Guarantees of Third-Party Performance: During the first quarter of 2016, the Company became a member to a consortium agreement relating to a project with a third-party. This agreement entails the Company guaranteeing not only its own performance, but also the work of a third-party consortium partner. In the event of non-fulfillment of contractual obligations by the consortium partner, the Company may be required to perform the obligations of the consortium partner. The agreement term covers the project through completion; approximately 1.5 years. At September 30, 2016, the estimated cost of the performance under this guarantee was 14.6 million euros (equivalent to $16.3 million). If losses are incurred under the guarantee due to third-party non-performance, the Company has certain rights that would allow it to mitigate such loss. If necessary, the carrying amount of any liability recorded in the condensed consolidated balance sheet would reflect the Company’s best estimate of future payments which it may incur as part of fulfilling its guarantee obligation. Currently, there is no liability recorded at September 30, 2016.
Long-lived Asset Impairments: The Company records impairment losses on long-lived assets used in operations when events and circumstances indicate that long-lived assets might be impaired and the undiscounted cash flows estimated to be generated by those assets are less than the carrying amounts of those assets.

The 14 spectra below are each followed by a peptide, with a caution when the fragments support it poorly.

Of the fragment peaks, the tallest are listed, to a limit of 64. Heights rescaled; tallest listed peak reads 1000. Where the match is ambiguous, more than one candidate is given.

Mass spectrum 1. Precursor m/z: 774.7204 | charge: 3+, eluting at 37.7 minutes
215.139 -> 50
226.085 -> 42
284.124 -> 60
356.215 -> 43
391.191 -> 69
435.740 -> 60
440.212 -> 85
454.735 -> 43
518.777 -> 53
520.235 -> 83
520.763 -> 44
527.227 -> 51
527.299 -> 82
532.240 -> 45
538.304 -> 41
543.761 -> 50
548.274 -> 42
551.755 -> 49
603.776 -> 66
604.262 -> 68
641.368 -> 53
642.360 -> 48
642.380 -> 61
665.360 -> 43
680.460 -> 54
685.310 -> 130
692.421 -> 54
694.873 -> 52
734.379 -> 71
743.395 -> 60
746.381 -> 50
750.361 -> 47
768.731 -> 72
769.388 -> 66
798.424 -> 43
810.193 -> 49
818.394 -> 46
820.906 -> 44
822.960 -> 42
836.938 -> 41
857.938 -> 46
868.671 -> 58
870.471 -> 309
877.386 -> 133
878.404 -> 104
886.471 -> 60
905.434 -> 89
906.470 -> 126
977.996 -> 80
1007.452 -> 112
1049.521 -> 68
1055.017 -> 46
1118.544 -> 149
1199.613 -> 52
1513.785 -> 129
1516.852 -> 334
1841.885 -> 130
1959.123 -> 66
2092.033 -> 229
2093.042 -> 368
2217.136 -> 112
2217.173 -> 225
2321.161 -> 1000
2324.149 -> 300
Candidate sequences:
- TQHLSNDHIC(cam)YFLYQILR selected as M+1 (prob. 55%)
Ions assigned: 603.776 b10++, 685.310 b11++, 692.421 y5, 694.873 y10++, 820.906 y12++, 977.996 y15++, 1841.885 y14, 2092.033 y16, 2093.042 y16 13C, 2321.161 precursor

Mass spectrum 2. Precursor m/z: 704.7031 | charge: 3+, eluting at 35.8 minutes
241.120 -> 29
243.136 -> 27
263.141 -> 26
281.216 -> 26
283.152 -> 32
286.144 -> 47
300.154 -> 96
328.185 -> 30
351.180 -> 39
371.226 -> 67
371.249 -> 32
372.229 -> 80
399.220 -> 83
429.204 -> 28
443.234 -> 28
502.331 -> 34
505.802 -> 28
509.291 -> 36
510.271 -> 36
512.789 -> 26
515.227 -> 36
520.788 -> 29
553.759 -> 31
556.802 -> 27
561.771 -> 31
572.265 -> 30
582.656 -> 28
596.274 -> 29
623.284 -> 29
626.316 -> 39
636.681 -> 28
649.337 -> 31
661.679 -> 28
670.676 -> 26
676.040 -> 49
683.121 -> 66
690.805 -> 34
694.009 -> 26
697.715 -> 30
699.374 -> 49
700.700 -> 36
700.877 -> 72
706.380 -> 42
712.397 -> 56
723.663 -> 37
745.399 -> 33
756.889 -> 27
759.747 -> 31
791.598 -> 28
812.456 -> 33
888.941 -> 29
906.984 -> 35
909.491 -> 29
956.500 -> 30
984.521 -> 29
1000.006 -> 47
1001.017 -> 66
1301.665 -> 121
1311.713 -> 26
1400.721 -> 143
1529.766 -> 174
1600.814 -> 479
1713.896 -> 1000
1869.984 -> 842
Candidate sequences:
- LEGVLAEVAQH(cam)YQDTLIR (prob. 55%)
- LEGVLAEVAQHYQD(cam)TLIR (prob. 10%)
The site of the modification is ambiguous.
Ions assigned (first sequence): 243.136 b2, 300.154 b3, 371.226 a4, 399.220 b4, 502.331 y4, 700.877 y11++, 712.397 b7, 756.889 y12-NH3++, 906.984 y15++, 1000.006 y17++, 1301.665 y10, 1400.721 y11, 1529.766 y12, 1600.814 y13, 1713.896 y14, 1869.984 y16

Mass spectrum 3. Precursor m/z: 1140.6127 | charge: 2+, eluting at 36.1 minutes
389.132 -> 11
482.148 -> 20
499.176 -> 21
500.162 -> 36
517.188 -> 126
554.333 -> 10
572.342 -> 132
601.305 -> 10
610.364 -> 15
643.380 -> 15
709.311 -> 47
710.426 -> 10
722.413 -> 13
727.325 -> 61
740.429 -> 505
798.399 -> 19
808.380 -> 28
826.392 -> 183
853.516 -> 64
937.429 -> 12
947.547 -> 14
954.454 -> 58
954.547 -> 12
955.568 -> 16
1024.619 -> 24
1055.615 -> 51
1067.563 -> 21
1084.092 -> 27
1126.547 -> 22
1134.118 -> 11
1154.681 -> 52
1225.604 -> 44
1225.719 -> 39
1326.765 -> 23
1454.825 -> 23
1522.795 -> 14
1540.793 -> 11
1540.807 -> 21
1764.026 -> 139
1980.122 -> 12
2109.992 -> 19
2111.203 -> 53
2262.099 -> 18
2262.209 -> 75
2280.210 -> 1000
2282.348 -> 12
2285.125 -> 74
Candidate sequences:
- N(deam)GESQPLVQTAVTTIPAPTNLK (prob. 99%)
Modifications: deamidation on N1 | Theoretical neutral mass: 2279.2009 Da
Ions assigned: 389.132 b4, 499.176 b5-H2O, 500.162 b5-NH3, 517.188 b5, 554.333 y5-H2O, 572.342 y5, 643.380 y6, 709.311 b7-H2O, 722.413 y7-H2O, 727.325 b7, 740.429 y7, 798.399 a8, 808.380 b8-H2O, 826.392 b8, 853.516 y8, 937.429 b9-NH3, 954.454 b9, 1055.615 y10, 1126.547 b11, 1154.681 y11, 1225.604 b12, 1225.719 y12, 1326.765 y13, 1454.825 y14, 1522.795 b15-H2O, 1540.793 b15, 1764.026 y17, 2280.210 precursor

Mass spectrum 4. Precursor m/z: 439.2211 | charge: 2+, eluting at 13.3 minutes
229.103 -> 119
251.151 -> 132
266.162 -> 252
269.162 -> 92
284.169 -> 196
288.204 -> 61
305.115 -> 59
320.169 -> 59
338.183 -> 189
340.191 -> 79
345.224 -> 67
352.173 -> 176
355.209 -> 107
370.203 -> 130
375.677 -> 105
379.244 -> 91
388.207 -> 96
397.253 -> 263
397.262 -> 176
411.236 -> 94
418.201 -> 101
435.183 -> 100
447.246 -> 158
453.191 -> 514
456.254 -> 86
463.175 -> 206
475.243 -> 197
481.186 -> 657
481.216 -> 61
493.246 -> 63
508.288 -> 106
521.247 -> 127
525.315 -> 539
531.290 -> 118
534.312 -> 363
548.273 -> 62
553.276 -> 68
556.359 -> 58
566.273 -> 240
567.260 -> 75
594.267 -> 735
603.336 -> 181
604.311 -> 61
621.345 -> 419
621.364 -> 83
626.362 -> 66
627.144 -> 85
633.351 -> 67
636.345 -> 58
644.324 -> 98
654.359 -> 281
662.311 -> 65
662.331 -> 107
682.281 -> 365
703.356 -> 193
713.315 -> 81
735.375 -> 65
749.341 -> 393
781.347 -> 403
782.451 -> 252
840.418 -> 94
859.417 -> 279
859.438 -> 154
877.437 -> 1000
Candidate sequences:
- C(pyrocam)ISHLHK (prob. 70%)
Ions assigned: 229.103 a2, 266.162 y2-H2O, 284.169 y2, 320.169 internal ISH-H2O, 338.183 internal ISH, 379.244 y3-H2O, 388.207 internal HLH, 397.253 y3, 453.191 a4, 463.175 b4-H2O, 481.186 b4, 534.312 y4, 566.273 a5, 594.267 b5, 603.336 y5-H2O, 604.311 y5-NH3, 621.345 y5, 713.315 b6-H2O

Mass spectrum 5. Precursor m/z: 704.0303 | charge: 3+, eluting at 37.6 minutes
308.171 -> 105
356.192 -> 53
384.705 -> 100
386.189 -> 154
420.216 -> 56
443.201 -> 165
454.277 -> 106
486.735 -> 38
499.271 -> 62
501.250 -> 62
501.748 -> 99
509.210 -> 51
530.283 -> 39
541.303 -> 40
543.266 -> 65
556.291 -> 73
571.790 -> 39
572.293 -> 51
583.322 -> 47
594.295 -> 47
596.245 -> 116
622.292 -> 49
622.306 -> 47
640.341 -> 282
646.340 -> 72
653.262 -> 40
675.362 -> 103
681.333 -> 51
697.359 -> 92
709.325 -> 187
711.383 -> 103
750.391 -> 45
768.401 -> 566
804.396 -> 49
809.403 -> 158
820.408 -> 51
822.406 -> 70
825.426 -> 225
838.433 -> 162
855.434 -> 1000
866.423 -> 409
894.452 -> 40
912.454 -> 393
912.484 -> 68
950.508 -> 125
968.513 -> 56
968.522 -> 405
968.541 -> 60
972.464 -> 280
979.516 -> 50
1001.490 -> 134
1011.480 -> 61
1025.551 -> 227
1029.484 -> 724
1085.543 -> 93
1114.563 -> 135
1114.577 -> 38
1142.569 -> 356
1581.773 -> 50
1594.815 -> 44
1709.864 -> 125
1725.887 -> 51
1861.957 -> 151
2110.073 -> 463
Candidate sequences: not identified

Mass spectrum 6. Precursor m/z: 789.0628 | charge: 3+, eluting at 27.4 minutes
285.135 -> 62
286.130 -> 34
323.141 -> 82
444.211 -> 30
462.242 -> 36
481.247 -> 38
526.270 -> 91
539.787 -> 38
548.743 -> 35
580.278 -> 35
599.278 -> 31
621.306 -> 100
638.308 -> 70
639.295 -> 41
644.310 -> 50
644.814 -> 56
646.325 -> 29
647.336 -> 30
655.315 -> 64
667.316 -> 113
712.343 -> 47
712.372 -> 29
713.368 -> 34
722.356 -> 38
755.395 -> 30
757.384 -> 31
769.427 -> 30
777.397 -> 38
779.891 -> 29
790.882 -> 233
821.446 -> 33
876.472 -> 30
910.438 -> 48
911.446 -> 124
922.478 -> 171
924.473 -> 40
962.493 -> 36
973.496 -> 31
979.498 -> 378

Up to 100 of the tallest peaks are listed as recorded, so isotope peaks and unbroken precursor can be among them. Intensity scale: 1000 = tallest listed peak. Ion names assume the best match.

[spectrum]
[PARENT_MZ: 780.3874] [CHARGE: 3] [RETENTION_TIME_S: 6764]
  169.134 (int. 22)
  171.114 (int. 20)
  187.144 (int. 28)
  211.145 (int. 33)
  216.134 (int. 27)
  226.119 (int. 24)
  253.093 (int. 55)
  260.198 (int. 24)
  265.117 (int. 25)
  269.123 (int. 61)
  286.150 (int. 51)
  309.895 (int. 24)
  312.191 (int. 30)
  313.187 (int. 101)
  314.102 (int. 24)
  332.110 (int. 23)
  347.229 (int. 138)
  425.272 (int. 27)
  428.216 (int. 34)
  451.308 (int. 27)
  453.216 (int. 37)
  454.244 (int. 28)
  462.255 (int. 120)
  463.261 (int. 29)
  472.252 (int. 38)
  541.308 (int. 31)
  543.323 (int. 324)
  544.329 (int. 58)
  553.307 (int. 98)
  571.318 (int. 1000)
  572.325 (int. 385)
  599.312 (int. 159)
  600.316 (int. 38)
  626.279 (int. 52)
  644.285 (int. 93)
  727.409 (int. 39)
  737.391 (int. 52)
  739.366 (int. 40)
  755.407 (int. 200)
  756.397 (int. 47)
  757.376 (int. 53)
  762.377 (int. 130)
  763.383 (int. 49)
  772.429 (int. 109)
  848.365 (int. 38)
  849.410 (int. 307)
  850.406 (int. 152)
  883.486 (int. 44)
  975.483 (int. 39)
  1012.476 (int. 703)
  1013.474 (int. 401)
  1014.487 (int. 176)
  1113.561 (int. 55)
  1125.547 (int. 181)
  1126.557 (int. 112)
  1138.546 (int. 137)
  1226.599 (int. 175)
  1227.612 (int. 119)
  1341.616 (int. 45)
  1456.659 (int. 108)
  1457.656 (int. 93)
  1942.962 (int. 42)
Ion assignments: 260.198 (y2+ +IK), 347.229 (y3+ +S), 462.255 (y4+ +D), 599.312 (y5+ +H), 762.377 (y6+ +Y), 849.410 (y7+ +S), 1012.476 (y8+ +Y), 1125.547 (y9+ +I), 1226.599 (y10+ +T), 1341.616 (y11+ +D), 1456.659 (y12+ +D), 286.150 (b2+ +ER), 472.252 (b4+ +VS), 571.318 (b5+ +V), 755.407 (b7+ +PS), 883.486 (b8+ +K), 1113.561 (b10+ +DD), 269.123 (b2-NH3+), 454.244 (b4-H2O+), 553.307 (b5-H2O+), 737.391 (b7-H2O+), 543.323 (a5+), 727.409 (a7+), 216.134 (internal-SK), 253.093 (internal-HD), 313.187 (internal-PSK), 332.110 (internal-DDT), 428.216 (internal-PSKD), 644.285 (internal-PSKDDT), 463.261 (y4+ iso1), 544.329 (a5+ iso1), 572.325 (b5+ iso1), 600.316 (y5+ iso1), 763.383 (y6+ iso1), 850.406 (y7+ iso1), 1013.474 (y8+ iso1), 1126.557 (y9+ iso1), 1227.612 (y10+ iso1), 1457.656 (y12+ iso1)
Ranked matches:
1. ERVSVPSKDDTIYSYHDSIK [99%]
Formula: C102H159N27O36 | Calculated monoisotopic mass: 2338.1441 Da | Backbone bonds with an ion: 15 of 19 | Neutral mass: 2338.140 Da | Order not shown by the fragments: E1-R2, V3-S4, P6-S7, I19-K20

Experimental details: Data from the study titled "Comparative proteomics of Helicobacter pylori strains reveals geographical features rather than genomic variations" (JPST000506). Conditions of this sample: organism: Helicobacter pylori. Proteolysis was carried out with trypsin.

During the third quarter of 2016, the Company identified impairment indicators that suggest the carrying value of a certain asset group in China within the Distribution & Storage (“D&S”) segment may not be recoverable. The primary impairment indicators include recently completed projections of future cash flows and the associated impact on the long-range strategic plan forecasts, lower than expected cash flows attributed to this asset group and poor market conditions. An undiscounted cash flow test performed for this asset group indicated it was not recoverable. The fair value of the asset group was established using a discounted cash flow model which utilized Level 3 inputs in the fair value hierarchy. As a result of the long-lived asset impairment assessment performed, the Company recorded long-lived asset impairment charges on its D&S reporting unit of $1,217. The impairment charges were $542 related to finite-lived intangible assets and $675 related to tangible property, plant and equipment. There were no remaining long-lived assets recorded on the condensed consolidated balance sheet for this asset group as of September 30, 2016.